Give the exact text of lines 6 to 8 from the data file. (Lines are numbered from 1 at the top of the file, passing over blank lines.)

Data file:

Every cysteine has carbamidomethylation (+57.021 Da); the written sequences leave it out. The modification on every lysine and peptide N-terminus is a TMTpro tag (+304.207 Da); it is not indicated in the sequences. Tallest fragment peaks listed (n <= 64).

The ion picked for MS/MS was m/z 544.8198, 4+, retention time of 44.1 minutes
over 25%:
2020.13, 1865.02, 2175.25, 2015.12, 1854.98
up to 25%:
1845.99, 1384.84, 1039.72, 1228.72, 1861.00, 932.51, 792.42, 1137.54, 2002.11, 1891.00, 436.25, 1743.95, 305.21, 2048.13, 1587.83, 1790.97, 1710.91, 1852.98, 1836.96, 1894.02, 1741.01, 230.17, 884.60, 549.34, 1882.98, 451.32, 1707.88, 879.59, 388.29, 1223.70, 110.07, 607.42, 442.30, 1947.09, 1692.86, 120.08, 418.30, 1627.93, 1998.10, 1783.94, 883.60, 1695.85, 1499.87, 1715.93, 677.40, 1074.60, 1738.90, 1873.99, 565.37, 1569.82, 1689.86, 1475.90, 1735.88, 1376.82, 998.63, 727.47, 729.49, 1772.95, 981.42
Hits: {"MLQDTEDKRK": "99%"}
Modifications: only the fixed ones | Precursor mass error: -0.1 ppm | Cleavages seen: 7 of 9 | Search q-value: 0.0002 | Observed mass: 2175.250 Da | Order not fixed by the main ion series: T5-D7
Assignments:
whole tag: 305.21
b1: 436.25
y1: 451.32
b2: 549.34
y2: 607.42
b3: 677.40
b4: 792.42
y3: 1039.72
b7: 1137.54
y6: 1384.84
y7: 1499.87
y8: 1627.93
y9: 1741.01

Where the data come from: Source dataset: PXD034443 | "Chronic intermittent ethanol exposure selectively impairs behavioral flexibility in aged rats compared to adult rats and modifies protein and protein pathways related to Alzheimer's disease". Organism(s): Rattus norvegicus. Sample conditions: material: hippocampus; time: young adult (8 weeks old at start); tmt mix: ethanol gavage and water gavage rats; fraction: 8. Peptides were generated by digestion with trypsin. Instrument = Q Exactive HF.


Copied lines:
1845.99, 1384.84, 1039.72, 1228.72, 1861.00, 932.51, 792.42, 1137.54, 2002.11, 1891.00, 436.25, 1743.95, 305.21, 2048.13, 1587.83, 1790.97, 1710.91, 1852.98, 1836.96, 1894.02, 1741.01, 230.17, 884.60, 549.34, 1882.98, 451.32, 1707.88, 879.59, 388.29, 1223.70, 110.07, 607.42, 442.30, 1947.09, 1692.86, 120.08, 418.30, 1627.93, 1998.10, 1783.94, 883.60, 1695.85, 1499.87, 1715.93, 677.40, 1074.60, 1738.90, 1873.99, 565.37, 1569.82, 1689.86, 1475.90, 1735.88, 1376.82, 998.63, 727.47, 729.49, 1772.95, 981.42
Hits: {"MLQDTEDKRK": "99%"}
Modifications: only the fixed ones | Precursor mass error: -0.1 ppm | Cleavages seen: 7 of 9 | Search q-value: 0.0002 | Observed mass: 2175.250 Da | Order not fixed by the main ion series: T5-D7